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The price of being an EPL mascot

  • Guardian, Monday, December 22, 2014 4:02 PM
Just how do those adorable boys and girls who hold hands with their favorite stars and participate in pre-game ceremonies get to walk out on the hallowed grounds of the English Premier League? More than half the Premier League clubs charge for the privilege.

These clubs have been accused of “excluding families from poorer backgrounds." A Guardian study found that West Ham’s prices reached almost $1,000, while Queens Park Rangers and Swansea City both charged $720 plus tax for their packages. Some clubs allow for some mascots to be chosen via competitions and charities. Nine clubs don't charge at all.

“I find it extraordinary that clubs which are getting so much money from TV rights then exclude kids from poorer backgrounds by imposing a fee," said Clive Efford, the shadow minister for sport who is campaigning for fans to be represented on club boards of director. “It means that a certain class of kids will never be able to be a team’s mascot, and that doesn’t seem fair when their clubs are earning so much money. It seems ridiculous that some will be excluded because their parents can’t afford to put them on a waiting list.”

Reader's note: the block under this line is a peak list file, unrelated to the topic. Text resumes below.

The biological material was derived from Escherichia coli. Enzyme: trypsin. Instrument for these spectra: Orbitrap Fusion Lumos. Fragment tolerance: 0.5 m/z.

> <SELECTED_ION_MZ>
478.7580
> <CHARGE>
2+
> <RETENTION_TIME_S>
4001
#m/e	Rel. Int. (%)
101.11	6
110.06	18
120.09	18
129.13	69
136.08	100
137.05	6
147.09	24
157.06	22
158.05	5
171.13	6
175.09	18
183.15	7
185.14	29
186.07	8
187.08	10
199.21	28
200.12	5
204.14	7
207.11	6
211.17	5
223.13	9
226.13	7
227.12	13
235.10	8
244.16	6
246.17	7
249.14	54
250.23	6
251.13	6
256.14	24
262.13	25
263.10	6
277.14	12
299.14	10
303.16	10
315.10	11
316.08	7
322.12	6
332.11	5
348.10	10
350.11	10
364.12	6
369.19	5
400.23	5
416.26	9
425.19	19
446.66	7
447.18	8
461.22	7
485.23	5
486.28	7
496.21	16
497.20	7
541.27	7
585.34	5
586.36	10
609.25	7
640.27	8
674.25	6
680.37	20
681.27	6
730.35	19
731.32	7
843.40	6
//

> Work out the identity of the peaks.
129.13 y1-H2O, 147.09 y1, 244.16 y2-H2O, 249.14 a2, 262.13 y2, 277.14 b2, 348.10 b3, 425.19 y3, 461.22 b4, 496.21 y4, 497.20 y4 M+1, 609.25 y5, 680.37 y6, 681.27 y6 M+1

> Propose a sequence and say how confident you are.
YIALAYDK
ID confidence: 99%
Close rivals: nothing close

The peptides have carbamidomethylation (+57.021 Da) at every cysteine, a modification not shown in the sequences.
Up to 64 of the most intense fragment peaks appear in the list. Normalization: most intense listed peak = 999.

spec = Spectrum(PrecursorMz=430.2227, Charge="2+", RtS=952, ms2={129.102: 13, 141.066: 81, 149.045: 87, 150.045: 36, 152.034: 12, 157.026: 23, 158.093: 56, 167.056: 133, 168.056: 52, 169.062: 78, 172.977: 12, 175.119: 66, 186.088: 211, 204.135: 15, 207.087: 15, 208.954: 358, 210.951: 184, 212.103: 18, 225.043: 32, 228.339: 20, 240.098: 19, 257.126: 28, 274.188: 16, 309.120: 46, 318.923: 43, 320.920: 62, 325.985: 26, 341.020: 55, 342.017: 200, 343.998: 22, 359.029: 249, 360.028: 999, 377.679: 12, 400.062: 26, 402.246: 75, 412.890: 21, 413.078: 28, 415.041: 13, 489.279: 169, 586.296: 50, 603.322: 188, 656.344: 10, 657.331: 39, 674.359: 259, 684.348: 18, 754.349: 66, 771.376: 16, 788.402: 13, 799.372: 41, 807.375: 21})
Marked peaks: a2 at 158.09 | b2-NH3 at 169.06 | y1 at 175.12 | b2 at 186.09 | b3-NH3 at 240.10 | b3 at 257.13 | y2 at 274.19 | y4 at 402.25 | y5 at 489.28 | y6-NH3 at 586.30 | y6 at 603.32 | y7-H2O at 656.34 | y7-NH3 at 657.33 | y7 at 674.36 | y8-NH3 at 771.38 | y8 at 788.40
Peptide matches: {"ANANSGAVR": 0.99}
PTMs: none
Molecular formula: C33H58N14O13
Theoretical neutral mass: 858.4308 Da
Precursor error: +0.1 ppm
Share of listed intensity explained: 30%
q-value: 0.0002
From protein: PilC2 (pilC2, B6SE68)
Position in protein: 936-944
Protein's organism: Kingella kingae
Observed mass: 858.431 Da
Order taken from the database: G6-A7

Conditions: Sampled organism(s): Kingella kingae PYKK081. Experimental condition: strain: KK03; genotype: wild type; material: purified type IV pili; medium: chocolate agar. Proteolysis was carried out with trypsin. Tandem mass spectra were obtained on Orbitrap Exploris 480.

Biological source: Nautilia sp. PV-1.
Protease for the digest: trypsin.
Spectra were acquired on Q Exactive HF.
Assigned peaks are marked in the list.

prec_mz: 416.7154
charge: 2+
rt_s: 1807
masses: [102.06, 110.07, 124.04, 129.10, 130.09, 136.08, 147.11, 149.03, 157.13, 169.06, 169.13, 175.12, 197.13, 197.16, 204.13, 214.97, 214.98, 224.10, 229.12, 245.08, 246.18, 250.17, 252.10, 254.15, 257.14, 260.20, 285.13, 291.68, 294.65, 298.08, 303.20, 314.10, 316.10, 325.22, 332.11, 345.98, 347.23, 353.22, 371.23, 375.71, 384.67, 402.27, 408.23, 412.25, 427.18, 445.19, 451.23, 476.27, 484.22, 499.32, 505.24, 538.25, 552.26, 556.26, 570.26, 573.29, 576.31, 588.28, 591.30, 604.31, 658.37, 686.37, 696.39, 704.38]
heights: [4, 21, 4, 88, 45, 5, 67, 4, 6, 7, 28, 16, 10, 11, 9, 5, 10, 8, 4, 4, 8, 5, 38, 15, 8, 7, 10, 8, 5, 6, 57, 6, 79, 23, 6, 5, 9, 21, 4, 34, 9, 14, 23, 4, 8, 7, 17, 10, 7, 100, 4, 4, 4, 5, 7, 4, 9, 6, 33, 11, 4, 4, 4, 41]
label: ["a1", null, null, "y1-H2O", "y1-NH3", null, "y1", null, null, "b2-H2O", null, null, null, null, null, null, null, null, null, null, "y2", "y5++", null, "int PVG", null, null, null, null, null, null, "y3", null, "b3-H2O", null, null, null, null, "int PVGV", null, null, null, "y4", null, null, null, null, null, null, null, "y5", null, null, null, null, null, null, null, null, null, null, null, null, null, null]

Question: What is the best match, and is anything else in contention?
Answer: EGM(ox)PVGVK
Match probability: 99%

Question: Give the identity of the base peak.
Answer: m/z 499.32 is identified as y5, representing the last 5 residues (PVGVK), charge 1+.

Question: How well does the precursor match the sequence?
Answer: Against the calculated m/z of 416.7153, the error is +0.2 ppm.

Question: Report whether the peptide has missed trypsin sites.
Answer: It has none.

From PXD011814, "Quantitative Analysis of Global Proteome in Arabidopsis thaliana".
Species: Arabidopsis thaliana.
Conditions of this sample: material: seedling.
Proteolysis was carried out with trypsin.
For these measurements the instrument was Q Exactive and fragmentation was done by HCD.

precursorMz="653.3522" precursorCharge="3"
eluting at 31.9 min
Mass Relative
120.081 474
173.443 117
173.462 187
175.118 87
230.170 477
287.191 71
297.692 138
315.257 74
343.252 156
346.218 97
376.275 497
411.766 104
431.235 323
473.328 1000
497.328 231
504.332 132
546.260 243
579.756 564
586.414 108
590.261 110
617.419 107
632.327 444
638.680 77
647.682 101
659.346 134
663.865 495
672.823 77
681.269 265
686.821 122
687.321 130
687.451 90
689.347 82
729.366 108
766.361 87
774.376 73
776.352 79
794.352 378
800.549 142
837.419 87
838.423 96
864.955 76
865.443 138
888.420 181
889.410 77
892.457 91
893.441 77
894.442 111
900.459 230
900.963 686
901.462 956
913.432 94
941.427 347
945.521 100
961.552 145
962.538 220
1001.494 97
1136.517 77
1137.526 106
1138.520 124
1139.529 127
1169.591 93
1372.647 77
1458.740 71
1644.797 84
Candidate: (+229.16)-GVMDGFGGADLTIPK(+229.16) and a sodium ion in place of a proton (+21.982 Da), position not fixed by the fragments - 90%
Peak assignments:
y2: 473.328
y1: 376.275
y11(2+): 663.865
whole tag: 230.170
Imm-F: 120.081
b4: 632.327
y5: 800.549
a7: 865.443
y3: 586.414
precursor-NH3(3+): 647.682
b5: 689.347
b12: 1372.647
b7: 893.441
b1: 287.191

Read the whole story at Guardian »

1 comment about "The price of being an EPL mascot".
  1. Nancy Carr-swaim, December 22, 2014 at 7:03 p.m.

    It never occurred to me that families had to pay for their child to be a mascot. They should be chosen by a drawing no matter what their economic background might be. There should also be consistency among all the clubs concerning this issue.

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